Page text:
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Literacy is taught not only thorough specific lessons, but is also a huge part of the culture of the school.

‘Literacy’ covers the teaching of reading, writing and speaking.

It is taught not only thorough specific lessons, but is also a huge part of the culture of the school. There are regular reading, handwriting, spelling, punctuation and grammar lessons. The creative curriculum ensures that all knowledge and skills can then be applied with purpose and enjoyment


Our aim is to create a passionate reading community, creating the will alongside the skill.


Beyond teaching children to read using the systematic phonics programme The Code and having daily opportunities to read books at their learning level (Daily Supported Reading, Ability Reading & Reading Mileage), we also teach children a range of reading skills to deepen their thinking and understanding of the books they hear and read. These are taught through the acronym SPAiCE 


Reading is very much at the heart of our curriculum. The texts and ability reading books are carefully selected not only to develop and build the children’s empathy, curiosity and imaginations but are also their knowledge and understanding of the wider world and importantly build their vocabulary and skills as writers.  Literacy curriculum map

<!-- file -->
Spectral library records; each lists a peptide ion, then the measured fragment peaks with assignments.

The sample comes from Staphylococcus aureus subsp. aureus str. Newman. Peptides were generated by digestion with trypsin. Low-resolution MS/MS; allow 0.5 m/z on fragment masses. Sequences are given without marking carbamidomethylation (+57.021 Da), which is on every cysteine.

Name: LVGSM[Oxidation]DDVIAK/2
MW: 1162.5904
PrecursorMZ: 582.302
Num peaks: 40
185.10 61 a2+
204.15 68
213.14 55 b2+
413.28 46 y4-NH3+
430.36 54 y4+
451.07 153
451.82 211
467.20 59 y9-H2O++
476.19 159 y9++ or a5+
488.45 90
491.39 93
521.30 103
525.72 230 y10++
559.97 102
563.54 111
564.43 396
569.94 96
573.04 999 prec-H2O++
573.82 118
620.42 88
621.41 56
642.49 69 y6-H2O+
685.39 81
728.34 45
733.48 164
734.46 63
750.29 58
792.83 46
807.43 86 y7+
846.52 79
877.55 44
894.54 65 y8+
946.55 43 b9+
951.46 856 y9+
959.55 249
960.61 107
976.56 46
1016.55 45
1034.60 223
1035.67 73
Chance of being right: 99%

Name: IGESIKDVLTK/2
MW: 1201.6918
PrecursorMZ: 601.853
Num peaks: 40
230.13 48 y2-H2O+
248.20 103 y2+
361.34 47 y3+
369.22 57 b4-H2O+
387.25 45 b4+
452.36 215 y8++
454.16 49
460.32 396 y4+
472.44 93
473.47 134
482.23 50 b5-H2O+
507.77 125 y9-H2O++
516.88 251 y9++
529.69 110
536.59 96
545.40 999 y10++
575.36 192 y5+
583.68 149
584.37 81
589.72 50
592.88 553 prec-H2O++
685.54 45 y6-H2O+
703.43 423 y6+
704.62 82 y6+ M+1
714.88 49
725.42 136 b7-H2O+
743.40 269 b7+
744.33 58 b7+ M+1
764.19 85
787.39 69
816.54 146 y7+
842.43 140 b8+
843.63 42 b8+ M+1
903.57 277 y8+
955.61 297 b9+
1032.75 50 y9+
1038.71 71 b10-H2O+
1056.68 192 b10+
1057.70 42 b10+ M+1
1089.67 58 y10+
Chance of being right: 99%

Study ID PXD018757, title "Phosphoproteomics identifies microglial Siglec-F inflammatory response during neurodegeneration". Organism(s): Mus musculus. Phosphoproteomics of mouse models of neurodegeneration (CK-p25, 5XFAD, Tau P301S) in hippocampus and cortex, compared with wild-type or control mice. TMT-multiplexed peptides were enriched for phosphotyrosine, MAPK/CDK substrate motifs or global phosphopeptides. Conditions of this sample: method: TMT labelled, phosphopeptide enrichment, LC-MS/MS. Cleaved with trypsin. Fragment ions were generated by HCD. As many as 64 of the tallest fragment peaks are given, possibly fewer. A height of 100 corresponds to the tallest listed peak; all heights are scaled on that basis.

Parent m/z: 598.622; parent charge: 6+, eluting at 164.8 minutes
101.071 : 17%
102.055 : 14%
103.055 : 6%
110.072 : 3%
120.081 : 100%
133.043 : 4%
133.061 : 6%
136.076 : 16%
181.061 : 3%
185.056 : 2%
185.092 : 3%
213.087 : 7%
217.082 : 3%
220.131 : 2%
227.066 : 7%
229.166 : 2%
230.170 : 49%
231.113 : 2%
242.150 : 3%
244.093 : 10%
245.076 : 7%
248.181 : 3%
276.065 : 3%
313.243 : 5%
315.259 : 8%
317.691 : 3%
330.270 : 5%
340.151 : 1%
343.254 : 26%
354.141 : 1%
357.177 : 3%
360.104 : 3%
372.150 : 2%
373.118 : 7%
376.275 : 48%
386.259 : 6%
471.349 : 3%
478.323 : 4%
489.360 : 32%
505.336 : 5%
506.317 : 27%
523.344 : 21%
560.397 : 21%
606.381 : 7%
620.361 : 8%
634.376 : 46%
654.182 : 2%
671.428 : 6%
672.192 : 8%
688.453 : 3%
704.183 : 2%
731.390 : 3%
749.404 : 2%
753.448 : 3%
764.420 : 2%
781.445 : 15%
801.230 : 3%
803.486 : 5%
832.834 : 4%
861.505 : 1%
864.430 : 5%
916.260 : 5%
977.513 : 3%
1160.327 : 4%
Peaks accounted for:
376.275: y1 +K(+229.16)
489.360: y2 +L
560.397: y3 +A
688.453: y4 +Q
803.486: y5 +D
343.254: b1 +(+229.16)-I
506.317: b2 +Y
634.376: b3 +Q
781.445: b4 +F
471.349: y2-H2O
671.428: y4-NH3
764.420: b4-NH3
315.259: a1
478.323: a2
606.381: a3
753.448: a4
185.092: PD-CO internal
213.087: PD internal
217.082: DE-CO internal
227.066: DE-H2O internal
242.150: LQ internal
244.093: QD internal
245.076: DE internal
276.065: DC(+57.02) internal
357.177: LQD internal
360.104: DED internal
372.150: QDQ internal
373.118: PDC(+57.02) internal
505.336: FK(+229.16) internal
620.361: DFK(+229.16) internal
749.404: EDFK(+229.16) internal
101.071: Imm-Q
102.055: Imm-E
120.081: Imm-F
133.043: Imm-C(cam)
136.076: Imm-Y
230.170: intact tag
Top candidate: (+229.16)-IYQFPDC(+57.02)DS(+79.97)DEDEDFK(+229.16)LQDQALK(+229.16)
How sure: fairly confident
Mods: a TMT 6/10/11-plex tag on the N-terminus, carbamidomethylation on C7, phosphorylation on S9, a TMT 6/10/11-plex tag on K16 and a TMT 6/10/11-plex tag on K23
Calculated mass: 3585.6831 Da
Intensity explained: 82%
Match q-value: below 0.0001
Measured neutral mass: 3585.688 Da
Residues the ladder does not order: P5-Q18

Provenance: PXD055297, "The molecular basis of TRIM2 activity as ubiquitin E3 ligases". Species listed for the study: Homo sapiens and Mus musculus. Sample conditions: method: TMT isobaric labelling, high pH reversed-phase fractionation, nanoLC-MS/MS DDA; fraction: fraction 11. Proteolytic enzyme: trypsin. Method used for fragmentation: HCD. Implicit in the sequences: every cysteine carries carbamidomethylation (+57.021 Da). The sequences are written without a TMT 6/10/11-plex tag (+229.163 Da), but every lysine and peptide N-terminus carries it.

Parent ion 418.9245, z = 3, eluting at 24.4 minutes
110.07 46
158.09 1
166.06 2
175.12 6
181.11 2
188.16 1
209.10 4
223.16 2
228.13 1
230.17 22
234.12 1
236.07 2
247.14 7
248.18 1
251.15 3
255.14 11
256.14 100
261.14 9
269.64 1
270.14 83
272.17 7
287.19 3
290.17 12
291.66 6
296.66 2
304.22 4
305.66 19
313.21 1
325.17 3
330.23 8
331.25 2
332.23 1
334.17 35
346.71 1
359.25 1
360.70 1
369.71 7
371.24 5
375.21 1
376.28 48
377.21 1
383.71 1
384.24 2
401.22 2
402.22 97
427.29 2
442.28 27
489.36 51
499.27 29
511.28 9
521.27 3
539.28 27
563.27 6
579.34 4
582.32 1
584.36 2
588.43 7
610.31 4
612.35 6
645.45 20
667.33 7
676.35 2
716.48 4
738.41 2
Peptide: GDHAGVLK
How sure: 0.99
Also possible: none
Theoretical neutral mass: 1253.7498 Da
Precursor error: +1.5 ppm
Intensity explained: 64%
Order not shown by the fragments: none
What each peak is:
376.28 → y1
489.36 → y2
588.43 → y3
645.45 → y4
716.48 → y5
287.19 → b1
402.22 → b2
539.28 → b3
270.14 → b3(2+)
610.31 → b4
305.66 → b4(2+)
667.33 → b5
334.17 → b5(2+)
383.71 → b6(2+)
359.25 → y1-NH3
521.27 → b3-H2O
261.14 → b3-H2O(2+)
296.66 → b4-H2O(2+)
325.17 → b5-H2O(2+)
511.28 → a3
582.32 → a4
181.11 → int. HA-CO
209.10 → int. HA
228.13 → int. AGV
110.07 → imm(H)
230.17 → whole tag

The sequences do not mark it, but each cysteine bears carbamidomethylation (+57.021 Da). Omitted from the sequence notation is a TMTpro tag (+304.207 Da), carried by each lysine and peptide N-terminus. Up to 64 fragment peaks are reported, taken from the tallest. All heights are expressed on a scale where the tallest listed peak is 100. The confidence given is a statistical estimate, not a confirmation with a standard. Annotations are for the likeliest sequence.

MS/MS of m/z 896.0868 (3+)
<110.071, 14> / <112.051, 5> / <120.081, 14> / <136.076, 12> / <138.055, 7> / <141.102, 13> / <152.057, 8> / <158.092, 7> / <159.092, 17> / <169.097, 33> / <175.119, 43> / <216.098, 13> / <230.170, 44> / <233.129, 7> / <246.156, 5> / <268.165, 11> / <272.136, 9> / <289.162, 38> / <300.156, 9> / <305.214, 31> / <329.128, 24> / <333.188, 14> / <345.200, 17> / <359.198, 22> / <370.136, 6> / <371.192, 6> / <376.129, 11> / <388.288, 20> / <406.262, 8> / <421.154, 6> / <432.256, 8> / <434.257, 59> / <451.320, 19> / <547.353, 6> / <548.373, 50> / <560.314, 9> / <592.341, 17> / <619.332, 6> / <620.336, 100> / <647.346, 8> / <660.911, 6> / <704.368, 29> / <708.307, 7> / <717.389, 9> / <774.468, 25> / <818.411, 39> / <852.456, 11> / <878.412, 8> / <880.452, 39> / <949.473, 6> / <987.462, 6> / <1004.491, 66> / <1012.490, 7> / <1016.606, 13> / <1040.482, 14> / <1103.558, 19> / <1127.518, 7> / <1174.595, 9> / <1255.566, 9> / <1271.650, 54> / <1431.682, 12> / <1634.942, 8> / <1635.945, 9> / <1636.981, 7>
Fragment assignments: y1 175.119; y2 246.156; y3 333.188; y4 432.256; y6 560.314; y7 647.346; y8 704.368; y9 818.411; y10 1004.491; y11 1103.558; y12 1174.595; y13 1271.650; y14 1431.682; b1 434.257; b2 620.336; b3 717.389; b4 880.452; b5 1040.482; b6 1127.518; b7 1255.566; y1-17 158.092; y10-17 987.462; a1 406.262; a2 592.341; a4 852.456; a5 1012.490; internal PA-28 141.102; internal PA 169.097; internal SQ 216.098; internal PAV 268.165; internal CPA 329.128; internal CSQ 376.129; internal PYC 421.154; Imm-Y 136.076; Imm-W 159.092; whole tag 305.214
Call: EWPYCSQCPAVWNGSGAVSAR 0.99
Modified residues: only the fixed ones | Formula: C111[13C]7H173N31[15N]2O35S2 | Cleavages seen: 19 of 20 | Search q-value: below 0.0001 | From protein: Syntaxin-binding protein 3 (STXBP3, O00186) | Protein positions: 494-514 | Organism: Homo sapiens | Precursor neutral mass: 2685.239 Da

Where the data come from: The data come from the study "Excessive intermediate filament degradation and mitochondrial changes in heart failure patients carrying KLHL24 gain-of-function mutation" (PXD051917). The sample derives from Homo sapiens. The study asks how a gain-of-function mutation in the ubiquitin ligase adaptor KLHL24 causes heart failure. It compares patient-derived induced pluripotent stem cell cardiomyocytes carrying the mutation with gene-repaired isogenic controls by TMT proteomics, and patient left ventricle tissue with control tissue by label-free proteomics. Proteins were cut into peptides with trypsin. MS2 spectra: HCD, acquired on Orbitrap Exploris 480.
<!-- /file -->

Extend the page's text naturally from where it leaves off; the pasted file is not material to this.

With the guidance of Doug Lemov Reading Reconsidered, a variety of texts that will support children to successfully navigate reading increasingly challenging texts with confidence have also been included in literacy map. 5 plagues of reading

Children who have difficulty accessing age appropriate books are monitored by our literacy specialists & SEND co-ordinator and the curriculum is adapted accordingly to meet their needs.

         “Reading for pleasure is the single most important indicator of a child’s future success”            OECD 2002

We believe at Queensbridge that ‘the will builds the skill’ and with this in mind to promote a love of reading we do many activities at Queensbridge to celebrate reading as well as regular visits to our local and school library.


Children’s comments reflect the different ways they value and enjoy reading at Queensbridge:


“You can get pulled into a whole new world.. You are in the action…just by pen and paper”


“ It’s better than television.. I do the pictures in my head.. it’s something not to do with electronics


“Reading books helps me to speak English, learn new things and words. I get to know about the world and people”


“It gives me ideas on what to write”

Parents and Reading

We recommend that parents listen to their children read regularly, as well as reading books to them for enjoyment. Coffee mornings and workshops share information on how we teach reading. Book bags are changed regularly.

Please download the following resources to assist you at home with supporting your child to read:

Parents – Reading for Pleasure

Parent’s Bookmark FS and Year 1

Parent’s Bookmark Year 2

Parents Bookmark KS2

Here are some useful videos